My Little ‘Ickle Review
Correspondent Shae Courtney reviews Russell Brands "My Booky Wook"
I don’t just like books, I adore them.
Every Christmas, I routinely ask for another piece of literature to add to my collection – this year I received: a commemorative “Nineteen Eighty Four” with an afterword by my favourite American anchor, Walter Cronkite, “Meine Kampf”, something to lighten the mood at Christmas lunch and “My Booky Wook”, which is the focus of this review and its somewhat childish headline.
The common maxim, “Curiosity killed the cat”, certainly means that Russell Brand, curator of “My Booky Wook”, is no feline. Throughout the book, Brand tells of debauchery, decadence, drug addiction and tragedy in words that are, I must say, the most eloquent I have ever encountered from a habitual drug taker cum sex guru.
Brand tells of debauchery, decadence, drug addiction and tragedy
Brand’s bohemian education, or lack of, is clearly a central part of the autobiography. In and out of comprehensives, a state boarding school and numerous private drama schools, Brand’s education is varied, cultured and definitively out of the ordinary. Not that I’m endorsing this kind of learning, as Brand has been expelled from every institution of education that has ever been graced with his presence. Unless, of course, you consider a sex rehabilitation centre and various alcohol and narcotic help establishments as institutions of education.
Aside from the quite special education, Brand has had a turbulent childhood – not having his father as a role model in the family home and relying on his Nan’s state pension for his drug addiction.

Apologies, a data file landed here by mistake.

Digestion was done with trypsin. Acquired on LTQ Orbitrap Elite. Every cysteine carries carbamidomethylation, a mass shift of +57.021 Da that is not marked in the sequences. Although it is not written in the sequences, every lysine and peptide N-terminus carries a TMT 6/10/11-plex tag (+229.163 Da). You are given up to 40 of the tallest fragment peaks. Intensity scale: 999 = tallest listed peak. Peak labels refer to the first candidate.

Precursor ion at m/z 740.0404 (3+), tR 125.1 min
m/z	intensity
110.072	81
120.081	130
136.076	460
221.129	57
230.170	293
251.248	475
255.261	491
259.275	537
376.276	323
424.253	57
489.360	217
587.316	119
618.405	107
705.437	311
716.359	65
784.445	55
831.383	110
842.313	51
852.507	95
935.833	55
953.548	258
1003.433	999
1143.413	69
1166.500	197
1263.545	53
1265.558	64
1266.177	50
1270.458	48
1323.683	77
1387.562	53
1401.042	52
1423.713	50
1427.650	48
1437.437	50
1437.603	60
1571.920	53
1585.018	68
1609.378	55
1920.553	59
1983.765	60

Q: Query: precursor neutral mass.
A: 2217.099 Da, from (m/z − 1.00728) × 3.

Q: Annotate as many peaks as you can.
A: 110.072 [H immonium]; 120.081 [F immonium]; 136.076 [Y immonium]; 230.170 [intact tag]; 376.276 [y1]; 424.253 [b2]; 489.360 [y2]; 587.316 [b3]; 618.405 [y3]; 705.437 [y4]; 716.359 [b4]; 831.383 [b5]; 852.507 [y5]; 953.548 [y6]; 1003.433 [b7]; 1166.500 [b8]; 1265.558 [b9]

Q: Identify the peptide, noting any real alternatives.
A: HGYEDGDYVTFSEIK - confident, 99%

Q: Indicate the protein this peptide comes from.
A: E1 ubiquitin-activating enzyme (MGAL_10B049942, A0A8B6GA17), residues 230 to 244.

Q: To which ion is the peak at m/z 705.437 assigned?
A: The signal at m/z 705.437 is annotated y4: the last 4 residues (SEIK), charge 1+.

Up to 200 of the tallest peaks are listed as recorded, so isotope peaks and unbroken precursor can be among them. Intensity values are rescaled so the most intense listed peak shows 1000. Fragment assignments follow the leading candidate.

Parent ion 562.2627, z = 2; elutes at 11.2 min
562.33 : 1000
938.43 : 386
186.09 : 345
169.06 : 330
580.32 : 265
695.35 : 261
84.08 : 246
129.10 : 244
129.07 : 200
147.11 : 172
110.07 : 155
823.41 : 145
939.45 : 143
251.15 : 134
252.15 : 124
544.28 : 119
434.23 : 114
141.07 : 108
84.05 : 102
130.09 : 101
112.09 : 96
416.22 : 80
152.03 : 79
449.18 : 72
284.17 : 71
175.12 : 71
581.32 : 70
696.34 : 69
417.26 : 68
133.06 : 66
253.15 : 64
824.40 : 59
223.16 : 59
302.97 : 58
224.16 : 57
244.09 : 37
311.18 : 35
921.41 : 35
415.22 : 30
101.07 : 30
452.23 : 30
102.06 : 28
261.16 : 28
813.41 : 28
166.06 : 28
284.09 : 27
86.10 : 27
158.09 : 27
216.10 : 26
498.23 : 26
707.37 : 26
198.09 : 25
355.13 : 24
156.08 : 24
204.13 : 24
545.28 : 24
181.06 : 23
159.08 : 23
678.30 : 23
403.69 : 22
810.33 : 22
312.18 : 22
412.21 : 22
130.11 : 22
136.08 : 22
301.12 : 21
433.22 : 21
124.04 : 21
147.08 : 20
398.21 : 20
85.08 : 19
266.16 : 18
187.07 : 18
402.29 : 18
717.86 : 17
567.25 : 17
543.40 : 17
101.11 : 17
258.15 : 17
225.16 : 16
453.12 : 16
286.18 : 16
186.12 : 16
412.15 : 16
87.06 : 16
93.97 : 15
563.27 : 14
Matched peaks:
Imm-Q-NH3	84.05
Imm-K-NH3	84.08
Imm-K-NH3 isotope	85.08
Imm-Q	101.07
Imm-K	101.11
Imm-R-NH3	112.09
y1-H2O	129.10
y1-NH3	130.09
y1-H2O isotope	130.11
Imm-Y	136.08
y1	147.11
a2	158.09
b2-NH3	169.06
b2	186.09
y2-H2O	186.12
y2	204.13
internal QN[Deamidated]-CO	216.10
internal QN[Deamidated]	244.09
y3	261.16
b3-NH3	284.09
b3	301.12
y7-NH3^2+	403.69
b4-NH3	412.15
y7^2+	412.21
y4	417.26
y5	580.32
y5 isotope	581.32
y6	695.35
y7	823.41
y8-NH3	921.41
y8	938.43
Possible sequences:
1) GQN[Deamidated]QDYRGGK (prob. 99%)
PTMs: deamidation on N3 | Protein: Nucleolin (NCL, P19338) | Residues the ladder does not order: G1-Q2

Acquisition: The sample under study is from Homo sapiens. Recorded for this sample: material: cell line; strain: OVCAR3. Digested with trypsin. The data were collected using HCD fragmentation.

It’s the kind of book that, if your parents are quite conservative, you’d hide it away in the deepest, darkest crevice of your room. If your parents are quite liberal, like mine, then you still run a mile when your beloved mum asks, “Sweetheart, what are you reading? Oh! Let’s have a look!” At which point you either get a shocked, wide-eyed expression looming at you over the heavy, cream-laid pages. Alternatively, you’ll get a chuckle followed by questions about your sanity.
The book is a masterpiece and a menagerie of eloquent language mixed with cockney lingo
Politically, Brand is a funny animal. When referring to politics, I always see people as animals rather than humans. I like to think Brand is somewhere between a roaring lion, signifying raging capitalism, and a panda, representing soft, cosy socialism. Russell Brand, to me, is like a polar bear. After all, he reads the right-wing, populist newspaper, The Sun, and the cultural, avant-garde Guardian – the newspaper that I peruse during my morning breaks.
As the blurb is correctly Brand-ed, the life of Russell Brand aged 32, former resident of Grays End Close, Essex is, “a series of embarrassing events strung together.” The book, however, is a masterpiece and a menagerie of eloquent language mixed with cockney lingo. Aside from the humour, which is quintessentially British, the story is awash with really quite tragic events that at the end of the book seem less funny after some serious contemplation. Nevertheless, a superb read – highly recommended!
Visit Russell's website at www.russellbrand.tv